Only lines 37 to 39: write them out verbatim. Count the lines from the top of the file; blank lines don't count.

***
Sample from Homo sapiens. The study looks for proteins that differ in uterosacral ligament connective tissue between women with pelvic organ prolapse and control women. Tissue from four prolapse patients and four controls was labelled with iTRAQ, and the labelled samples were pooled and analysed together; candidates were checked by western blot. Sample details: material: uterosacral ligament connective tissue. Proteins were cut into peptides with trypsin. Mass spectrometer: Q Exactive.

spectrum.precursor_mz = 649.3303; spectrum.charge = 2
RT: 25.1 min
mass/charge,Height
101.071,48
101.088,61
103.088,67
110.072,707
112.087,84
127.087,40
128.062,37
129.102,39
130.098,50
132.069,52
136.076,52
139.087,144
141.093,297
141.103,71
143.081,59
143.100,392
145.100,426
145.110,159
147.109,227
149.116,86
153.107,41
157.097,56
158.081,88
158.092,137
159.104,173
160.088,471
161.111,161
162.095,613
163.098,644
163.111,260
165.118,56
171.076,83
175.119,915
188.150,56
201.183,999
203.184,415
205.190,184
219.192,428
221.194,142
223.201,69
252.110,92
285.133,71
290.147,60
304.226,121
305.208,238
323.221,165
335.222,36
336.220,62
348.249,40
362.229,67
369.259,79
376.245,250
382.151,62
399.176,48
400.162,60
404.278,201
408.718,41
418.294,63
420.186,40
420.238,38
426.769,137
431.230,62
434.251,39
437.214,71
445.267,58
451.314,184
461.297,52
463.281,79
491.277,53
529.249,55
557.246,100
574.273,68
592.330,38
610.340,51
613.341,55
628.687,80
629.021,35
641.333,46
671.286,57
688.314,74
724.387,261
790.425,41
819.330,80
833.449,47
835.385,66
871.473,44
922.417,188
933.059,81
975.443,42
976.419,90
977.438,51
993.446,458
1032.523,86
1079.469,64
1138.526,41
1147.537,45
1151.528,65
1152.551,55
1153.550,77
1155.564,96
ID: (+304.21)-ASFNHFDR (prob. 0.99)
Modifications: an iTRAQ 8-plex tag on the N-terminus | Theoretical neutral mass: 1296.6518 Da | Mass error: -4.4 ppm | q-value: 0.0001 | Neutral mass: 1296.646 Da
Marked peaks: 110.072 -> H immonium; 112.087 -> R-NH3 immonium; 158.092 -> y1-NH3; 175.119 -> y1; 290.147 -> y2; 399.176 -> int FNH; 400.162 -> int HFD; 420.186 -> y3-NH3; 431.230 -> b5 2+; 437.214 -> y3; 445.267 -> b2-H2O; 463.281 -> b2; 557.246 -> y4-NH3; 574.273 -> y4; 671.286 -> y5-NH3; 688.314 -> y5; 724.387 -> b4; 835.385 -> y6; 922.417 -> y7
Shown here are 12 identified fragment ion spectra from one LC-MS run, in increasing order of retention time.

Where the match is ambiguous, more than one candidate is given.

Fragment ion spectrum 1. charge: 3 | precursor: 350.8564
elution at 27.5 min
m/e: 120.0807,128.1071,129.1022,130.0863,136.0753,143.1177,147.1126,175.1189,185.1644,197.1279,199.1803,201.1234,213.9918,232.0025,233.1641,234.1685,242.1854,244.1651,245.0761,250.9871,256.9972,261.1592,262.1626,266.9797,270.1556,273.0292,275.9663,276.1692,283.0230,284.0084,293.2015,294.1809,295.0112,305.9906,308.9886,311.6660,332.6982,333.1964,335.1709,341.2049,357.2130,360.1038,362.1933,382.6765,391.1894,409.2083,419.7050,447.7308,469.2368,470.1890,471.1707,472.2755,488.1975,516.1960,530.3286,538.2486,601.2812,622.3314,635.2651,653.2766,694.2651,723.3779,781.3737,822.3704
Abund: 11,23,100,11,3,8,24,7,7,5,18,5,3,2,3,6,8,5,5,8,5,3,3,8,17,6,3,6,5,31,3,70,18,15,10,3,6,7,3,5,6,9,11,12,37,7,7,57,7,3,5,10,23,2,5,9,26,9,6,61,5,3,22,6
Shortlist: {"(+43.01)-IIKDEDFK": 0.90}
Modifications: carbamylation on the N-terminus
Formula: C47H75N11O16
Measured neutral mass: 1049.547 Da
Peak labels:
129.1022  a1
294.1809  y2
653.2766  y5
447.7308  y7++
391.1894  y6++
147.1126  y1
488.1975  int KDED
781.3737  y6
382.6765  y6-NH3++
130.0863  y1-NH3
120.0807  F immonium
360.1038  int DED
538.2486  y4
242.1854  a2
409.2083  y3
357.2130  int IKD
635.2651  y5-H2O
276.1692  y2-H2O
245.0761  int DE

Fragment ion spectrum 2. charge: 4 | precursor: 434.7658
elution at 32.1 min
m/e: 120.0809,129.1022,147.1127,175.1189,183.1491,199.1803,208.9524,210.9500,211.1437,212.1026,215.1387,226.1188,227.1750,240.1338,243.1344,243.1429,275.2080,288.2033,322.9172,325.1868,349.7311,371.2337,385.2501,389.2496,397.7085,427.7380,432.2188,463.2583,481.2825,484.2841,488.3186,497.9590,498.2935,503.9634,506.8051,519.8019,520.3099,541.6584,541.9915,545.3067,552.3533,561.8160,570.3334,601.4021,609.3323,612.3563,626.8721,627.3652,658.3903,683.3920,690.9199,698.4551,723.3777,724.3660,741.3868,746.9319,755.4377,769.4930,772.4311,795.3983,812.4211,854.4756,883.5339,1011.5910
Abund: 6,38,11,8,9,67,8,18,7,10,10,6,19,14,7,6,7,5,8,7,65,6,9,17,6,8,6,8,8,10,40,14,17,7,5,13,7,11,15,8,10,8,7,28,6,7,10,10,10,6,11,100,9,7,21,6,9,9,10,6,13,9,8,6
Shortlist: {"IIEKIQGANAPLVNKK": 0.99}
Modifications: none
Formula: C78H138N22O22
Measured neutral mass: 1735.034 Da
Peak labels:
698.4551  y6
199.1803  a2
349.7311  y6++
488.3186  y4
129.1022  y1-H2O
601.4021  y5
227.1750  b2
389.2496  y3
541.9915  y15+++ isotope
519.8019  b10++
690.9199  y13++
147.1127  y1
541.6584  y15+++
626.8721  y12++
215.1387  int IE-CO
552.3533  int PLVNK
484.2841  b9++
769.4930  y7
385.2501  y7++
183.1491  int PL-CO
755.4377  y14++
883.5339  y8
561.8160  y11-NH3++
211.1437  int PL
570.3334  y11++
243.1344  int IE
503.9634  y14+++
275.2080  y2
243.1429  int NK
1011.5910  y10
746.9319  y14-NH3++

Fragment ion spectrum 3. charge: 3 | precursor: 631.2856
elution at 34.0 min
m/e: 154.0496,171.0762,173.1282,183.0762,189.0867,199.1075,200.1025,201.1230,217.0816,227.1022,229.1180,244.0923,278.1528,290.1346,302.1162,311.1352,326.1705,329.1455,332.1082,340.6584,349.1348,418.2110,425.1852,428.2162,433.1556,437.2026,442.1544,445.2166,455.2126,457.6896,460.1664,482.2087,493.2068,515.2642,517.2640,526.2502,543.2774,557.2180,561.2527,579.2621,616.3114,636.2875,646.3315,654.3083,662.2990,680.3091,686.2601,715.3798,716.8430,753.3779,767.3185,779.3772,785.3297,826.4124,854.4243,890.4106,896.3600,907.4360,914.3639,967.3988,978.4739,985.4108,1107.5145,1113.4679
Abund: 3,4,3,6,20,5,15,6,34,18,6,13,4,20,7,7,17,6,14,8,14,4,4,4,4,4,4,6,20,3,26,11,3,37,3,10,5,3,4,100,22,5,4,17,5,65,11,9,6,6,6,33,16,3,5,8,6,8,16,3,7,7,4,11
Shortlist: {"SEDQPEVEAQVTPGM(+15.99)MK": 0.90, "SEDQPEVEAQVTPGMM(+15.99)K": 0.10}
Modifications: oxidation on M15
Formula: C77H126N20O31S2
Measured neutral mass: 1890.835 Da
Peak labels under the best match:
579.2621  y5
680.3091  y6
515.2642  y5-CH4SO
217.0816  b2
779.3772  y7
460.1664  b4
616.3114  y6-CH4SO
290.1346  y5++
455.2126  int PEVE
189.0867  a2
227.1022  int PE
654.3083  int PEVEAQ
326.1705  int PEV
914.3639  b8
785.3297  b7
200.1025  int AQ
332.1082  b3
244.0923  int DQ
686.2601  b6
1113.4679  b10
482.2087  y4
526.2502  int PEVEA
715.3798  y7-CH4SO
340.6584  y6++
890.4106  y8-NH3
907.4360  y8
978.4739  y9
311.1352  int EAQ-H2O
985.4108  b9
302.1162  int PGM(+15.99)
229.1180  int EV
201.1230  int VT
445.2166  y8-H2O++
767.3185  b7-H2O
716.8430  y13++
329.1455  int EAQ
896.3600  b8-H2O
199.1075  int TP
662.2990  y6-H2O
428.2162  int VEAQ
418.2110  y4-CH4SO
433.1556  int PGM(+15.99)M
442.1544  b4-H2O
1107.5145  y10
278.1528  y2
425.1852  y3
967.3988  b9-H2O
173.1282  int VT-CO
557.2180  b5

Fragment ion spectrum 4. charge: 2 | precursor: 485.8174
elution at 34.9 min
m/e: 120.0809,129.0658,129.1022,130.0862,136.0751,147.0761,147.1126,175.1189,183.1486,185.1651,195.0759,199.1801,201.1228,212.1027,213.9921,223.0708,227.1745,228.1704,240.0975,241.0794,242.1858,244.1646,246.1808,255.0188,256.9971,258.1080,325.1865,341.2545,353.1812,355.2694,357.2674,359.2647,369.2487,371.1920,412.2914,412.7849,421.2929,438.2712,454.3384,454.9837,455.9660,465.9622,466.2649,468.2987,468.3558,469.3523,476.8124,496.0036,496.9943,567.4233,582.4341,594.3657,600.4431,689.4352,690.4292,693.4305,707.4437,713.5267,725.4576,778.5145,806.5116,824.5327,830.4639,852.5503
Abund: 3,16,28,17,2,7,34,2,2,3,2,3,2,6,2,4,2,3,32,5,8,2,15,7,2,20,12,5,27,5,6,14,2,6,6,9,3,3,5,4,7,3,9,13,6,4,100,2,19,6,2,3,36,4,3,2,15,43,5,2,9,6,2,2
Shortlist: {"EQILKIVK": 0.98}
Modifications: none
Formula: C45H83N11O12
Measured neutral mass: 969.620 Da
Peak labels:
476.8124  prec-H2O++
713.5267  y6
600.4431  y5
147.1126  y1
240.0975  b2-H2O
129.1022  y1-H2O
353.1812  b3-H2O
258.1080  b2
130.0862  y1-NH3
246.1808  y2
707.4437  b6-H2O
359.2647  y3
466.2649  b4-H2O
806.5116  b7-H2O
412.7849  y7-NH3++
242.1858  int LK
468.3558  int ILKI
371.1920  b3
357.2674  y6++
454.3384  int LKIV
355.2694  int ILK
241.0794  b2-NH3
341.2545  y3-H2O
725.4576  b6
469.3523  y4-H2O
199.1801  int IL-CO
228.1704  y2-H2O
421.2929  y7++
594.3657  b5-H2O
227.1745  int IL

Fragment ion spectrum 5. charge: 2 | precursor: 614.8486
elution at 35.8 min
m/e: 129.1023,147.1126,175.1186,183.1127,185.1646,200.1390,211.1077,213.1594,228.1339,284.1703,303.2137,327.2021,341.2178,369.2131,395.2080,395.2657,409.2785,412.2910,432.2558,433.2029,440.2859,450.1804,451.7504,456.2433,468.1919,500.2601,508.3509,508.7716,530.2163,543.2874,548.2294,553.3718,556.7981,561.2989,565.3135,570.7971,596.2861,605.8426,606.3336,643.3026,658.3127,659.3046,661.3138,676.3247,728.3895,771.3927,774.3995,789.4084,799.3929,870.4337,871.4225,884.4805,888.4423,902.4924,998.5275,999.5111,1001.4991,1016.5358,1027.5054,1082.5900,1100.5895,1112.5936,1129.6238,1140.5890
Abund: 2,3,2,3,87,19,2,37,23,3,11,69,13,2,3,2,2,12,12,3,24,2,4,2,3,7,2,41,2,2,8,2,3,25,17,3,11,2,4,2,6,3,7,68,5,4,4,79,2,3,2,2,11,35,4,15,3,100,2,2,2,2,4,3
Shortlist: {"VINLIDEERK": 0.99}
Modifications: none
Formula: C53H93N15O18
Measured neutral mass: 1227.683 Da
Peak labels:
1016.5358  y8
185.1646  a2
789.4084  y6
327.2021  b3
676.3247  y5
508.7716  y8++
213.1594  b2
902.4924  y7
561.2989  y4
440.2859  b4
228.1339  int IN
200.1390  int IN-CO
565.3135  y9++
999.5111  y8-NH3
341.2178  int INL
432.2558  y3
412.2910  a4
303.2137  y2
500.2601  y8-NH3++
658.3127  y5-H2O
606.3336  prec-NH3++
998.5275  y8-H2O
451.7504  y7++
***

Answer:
175.119,915
188.150,56
201.183,999